“It’s no small thing to try to intervene and change something with thousands of years of value and tradition,” Faden said. “This is one of the reasons why the ethics of meat is so morally complicated.”

If you think it’s OK to eat meat, Faden said, you still have some difficult questions to consider about animal welfare and cruelty. Most beef cattle are raised in concentrated animal-feeding operations, CAFOs, where stress, pain, and distress are commonplace.

“We try not to think about what their lives are like,” Faden said. “We eat with blinders on.”

Certifications like Animal Welfare Approved, and Certified Humane, are good labels to look for when browsing meat products, but even so, there are more moral conundrums to consider.

Beef that receives those certifications come from smaller, local operations. There are no CAFOs on Martha’s Vineyard, Faden reassured. Our local beef comes from small operations, where animals are raised on grass, and able to graze the land.

“But this looks worse for the environment,” Faden said. “It’s better for the animals, no question, but pasture-raised beef isn’t better for the environment than industrialized.”

It’s because the planet isn’t big enough. “It can’t be done,” Faden said. “Even if we tried to create more grazing land, we’d create a phenomenal environmental problem. It literally is not possible to feed what people want in beef globally, and do it in a humane way.”

So what’s the solution? We can be vegetarians, substitute beans for beef, or reduce our general intake of beef. “Or we can find a technical, scientific fix,” Faden said.
According to Faden, there’s a small army of scientists, investors, entrepreneurs, and chefs betting on a scientific fix. They are looking at a couple of different approaches, one being the gene-editing of cows to reduce flatulence.

“Some people are asking, Can I sign my partner up for this gene editing?” Faden joked.

Another approach is alt-protein, which is the creation of plant-based meat in a laboratory.

“Think of a cow as a machine,” Faden said. “The cow eats grass, and through a remnant system converts grass into a protein that we can consume by way of its body. The question scientists asked is, Why can’t we create a way to replicate that production process in the lab? What do we need the cow for? Why can’t we go straight from plant protein to meat?”

They’ve created the Impossible Burger, and it’s gaining popularity across the country.

“The scientists at Impossible Burger identified the molecule in animal meat that makes it savory and sizzly,” Faden said. “It’s called heme, and it exists in plants and animals, but mostly animals. Scientists figured out how to isolate that heme protein from soy plants.”

Impossible Meats use 1/20th of the land, one-fourth of the water, and could reduce greenhouse gases by 85 percent, ounce for ounce. Impossible Meats and Beyond Meats, another source of alt-protein, are available in supermarkets across the country. They’ve also been created for pork, chicken, and seafood.“Cronig’s carries them, and Cronig’s is always out,” Faden said.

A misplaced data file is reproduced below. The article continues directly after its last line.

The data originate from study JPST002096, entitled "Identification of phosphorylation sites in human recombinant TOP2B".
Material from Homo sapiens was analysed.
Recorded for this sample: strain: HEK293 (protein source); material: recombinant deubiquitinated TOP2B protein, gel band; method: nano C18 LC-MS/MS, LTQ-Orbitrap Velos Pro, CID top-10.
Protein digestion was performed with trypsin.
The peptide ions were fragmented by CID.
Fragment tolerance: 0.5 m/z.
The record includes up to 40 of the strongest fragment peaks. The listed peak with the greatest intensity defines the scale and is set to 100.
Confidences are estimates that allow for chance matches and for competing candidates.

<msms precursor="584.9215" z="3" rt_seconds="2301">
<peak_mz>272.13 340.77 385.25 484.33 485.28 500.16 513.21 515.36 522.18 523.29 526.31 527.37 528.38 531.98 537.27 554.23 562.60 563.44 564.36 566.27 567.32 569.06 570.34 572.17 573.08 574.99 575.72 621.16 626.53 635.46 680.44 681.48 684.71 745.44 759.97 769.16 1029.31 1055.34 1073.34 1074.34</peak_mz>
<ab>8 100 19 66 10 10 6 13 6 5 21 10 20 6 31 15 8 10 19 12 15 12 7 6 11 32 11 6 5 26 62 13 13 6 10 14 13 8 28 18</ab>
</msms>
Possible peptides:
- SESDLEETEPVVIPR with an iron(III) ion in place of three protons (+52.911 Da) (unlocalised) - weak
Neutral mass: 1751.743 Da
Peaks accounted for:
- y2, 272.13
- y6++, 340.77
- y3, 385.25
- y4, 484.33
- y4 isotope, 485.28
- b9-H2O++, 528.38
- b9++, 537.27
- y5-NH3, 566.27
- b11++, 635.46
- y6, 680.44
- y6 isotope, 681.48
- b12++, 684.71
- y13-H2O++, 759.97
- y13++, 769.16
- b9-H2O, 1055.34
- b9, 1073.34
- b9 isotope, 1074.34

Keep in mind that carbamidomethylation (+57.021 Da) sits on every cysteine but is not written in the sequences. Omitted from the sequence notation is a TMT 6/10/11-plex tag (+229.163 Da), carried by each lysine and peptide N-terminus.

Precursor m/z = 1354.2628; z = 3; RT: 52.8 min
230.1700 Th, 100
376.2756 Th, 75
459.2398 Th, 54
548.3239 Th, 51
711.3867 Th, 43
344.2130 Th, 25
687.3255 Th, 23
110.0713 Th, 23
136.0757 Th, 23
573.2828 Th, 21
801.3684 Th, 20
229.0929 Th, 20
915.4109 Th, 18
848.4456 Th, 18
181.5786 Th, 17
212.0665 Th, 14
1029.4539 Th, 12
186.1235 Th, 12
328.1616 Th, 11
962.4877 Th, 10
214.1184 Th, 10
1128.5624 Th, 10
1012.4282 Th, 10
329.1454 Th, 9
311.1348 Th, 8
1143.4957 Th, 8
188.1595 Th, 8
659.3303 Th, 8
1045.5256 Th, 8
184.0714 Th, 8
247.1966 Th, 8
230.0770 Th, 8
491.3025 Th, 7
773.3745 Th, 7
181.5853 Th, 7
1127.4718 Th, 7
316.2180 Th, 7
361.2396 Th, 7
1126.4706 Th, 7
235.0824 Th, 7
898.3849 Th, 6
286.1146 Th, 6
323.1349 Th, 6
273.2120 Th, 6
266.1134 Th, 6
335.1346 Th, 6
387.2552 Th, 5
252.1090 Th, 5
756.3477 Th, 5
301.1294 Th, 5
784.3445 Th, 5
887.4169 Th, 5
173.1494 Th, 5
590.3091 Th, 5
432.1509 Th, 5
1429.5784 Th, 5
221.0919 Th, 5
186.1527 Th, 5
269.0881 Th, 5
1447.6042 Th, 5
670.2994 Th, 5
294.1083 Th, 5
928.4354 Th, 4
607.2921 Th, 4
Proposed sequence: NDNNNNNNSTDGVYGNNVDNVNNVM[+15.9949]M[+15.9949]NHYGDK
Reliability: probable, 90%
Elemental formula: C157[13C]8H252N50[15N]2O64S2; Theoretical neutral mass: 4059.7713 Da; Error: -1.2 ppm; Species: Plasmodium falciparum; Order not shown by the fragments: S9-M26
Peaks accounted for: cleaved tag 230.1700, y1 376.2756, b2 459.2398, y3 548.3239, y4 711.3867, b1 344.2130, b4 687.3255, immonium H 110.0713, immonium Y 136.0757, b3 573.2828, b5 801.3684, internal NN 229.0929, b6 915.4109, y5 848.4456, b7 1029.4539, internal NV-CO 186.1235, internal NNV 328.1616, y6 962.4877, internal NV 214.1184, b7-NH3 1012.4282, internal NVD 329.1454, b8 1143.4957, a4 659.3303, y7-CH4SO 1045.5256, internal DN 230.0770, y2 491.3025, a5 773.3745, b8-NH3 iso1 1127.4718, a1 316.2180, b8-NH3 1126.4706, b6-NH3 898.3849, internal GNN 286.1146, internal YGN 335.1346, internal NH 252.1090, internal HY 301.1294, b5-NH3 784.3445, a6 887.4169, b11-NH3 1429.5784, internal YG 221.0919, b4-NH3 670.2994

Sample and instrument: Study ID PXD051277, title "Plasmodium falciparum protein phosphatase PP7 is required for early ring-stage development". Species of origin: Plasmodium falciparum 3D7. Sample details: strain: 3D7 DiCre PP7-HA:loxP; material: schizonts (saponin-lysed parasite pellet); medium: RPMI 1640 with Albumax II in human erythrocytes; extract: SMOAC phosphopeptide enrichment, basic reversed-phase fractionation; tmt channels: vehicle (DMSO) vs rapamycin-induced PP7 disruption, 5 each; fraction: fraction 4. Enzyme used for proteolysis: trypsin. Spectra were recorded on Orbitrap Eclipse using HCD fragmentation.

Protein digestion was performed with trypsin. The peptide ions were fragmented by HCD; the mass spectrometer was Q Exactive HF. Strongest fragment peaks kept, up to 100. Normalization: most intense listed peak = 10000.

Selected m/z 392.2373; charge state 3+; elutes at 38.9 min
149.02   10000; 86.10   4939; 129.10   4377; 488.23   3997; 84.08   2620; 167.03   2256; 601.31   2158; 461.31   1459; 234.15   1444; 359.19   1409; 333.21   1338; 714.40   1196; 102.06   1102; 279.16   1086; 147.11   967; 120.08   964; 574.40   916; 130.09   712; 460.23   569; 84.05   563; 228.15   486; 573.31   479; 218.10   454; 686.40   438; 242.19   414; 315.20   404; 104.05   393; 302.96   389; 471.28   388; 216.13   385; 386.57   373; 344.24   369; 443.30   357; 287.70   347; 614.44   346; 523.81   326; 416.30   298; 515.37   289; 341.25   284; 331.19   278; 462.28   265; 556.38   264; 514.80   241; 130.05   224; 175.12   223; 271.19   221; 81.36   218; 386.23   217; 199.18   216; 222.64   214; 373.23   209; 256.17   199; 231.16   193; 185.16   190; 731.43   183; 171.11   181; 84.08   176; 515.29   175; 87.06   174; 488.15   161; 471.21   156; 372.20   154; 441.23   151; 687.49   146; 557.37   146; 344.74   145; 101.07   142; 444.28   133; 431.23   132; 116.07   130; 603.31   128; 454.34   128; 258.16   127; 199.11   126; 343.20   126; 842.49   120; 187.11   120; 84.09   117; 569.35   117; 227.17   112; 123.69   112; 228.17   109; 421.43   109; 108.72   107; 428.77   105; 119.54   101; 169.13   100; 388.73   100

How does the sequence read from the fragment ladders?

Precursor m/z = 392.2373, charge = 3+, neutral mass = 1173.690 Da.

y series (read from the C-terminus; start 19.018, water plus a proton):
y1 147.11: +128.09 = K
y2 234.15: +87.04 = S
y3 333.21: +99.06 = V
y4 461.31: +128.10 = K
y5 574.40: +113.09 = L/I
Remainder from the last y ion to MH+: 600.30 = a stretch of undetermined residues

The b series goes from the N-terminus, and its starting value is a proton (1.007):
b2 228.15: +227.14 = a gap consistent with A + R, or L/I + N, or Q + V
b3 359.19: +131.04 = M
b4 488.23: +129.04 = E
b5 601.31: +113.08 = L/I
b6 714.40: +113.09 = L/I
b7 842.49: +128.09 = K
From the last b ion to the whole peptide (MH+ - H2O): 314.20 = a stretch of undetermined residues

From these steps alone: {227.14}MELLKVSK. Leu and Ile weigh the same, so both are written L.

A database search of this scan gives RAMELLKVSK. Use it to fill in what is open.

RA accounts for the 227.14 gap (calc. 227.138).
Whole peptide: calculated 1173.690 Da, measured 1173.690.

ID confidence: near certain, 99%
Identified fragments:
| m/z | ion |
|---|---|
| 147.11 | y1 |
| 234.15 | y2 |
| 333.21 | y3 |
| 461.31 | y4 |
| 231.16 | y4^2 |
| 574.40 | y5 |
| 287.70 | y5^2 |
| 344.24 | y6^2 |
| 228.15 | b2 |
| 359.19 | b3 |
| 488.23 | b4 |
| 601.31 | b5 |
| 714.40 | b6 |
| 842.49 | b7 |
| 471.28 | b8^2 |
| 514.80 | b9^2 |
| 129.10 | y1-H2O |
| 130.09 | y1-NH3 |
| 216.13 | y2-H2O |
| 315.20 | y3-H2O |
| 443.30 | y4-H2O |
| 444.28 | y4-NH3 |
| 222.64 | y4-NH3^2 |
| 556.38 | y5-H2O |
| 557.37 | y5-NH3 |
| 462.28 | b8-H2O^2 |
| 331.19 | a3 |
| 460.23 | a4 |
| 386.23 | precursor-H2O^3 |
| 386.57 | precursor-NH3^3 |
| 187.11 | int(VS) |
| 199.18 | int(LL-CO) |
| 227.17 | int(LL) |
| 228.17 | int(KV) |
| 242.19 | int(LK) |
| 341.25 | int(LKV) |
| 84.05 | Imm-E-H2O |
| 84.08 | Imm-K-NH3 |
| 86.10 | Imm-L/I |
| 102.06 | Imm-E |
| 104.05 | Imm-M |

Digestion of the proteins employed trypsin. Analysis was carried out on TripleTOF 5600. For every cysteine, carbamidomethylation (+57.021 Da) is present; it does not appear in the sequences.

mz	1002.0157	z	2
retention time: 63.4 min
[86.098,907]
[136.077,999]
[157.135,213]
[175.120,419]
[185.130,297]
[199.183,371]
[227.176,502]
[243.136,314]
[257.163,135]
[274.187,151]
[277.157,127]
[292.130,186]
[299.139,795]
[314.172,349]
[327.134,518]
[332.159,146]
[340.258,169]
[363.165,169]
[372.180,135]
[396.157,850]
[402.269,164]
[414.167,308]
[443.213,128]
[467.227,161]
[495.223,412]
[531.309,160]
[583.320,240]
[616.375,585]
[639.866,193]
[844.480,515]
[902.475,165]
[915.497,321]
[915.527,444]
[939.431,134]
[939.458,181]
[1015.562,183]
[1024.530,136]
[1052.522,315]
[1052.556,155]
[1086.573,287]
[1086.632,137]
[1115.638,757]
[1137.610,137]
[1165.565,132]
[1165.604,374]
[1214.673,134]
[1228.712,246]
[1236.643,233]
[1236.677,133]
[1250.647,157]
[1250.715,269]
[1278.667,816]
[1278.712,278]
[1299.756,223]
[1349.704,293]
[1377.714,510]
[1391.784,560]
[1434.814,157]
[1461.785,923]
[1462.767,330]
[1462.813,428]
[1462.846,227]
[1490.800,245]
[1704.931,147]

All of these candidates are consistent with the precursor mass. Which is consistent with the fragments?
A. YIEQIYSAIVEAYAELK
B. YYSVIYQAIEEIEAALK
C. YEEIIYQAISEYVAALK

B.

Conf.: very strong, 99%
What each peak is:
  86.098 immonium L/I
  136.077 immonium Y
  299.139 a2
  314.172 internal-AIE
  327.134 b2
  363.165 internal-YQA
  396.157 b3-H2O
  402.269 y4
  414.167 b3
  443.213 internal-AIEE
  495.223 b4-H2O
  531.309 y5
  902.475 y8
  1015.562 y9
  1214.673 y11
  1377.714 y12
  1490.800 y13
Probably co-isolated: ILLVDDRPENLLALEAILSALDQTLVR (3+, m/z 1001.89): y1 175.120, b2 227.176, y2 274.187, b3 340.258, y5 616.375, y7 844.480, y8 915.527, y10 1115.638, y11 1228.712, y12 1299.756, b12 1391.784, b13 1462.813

Alt-protein proponents see this as a triple win — for the environment, animal welfare, and human rights, according to Faden. And then there are those who object.

“There are 1 billion people worldwide whose jobs depend on the fishing and ranching industry,” Faden said. “Think about what Martha’s Vineyard would look like without farms. It’s unimaginable. One person’s ethical miracle could be someone else’s Franken-protein.”

During the Q and A portion of the discussion, one community member brought up population size as a suggested solution.
“We could just have fewer people on the planet,” he said. Faden said she has a colleague who believes it’s unethical to have more than one child.

Another community member said she thinks alt-protein is “really weird.” “Why not just eat peas? Why do you have to mush them up and turn them into something else?”

Faden agreed, but then suggested, “Because it just might work.”

For more information on the 2018 Summer Institute Speaker Series at the Hebrew Center, visit mvsummerinstitute.org.


  1. Unethical to have more than one child.. and morality of meat eating. Give me a break. Some things are so silly only an intellectual would believe them .

  2. In college I took a (required) meat management course which included field trips to slaughtering facilities on and off campus. From a Plexiglas shielded observation platform I saw the process from beginning to end including the drawing of cattle by means of a chainsaw. The spattering of blood and the pattering of bone chips against the Plexiglas had a salutary effect on the students. Ruth Faden’s remarks make sense to me.

  3. The process involved in an Abbatoir is one thing but to eschew meat because of methane flatulance is another. It has been a long time since butchering was primitive and distasteful Hanley. I suggest your experience was 50 years ago. Upton Sinclair’s The Jungle was written in 1906–a bit before you.

    • For the record, the field trip described was in the mid 70s at the Cornell School of Agriculture in Ithaca NY. Slaughtering animals is a procedure that changes little over the years.